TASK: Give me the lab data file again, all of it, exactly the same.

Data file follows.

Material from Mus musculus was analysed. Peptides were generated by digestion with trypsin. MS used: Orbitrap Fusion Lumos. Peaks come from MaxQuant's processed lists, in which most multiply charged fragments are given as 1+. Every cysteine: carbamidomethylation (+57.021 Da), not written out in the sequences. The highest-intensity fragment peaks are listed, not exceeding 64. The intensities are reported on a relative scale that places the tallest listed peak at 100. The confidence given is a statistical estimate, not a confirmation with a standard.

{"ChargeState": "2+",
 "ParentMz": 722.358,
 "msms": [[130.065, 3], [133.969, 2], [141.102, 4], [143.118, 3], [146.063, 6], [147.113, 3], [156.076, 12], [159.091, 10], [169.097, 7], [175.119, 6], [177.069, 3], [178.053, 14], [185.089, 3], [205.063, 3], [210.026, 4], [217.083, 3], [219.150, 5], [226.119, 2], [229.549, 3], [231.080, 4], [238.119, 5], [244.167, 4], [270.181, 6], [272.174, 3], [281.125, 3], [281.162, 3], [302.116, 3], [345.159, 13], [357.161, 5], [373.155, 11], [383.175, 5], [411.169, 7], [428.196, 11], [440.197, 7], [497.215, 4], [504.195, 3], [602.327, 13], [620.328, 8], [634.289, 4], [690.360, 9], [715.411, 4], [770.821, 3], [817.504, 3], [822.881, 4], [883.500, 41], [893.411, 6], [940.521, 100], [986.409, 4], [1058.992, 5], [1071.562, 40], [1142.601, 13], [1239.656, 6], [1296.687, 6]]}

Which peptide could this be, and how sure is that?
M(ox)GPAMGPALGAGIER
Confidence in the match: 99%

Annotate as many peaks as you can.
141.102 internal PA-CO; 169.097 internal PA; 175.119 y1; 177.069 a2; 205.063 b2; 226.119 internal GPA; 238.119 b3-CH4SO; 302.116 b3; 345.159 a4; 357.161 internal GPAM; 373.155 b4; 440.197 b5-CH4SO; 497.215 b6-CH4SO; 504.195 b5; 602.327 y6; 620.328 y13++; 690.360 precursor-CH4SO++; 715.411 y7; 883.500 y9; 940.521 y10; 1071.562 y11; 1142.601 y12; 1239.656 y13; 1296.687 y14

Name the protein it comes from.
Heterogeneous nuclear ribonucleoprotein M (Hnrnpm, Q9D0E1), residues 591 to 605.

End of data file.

Material from Mus musculus was analysed. Peptides were generated by digestion with trypsin. MS used: Orbitrap Fusion Lumos. Peaks come from MaxQuant's processed lists, in which most multiply charged fragments are given as 1+. Every cysteine: carbamidomethylation (+57.021 Da), not written out in the sequences. The highest-intensity fragment peaks are listed, not exceeding 64. The intensities are reported on a relative scale that places the tallest listed peak at 100. The confidence given is a statistical estimate, not a confirmation with a standard.

{"ChargeState": "2+",
 "ParentMz": 722.358,
 "msms": [[130.065, 3], [133.969, 2], [141.102, 4], [143.118, 3], [146.063, 6], [147.113, 3], [156.076, 12], [159.091, 10], [169.097, 7], [175.119, 6], [177.069, 3], [178.053, 14], [185.089, 3], [205.063, 3], [210.026, 4], [217.083, 3], [219.150, 5], [226.119, 2], [229.549, 3], [231.080, 4], [238.119, 5], [244.167, 4], [270.181, 6], [272.174, 3], [281.125, 3], [281.162, 3], [302.116, 3], [345.159, 13], [357.161, 5], [373.155, 11], [383.175, 5], [411.169, 7], [428.196, 11], [440.197, 7], [497.215, 4], [504.195, 3], [602.327, 13], [620.328, 8], [634.289, 4], [690.360, 9], [715.411, 4], [770.821, 3], [817.504, 3], [822.881, 4], [883.500, 41], [893.411, 6], [940.521, 100], [986.409, 4], [1058.992, 5], [1071.562, 40], [1142.601, 13], [1239.656, 6], [1296.687, 6]]}

Which peptide could this be, and how sure is that?
M(ox)GPAMGPALGAGIER
Confidence in the match: 99%

Annotate as many peaks as you can.
141.102 internal PA-CO; 169.097 internal PA; 175.119 y1; 177.069 a2; 205.063 b2; 226.119 internal GPA; 238.119 b3-CH4SO; 302.116 b3; 345.159 a4; 357.161 internal GPAM; 373.155 b4; 440.197 b5-CH4SO; 497.215 b6-CH4SO; 504.195 b5; 602.327 y6; 620.328 y13++; 690.360 precursor-CH4SO++; 715.411 y7; 883.500 y9; 940.521 y10; 1071.562 y11; 1142.601 y12; 1239.656 y13; 1296.687 y14

Name the protein it comes from.
Heterogeneous nuclear ribonucleoprotein M (Hnrnpm, Q9D0E1), residues 591 to 605.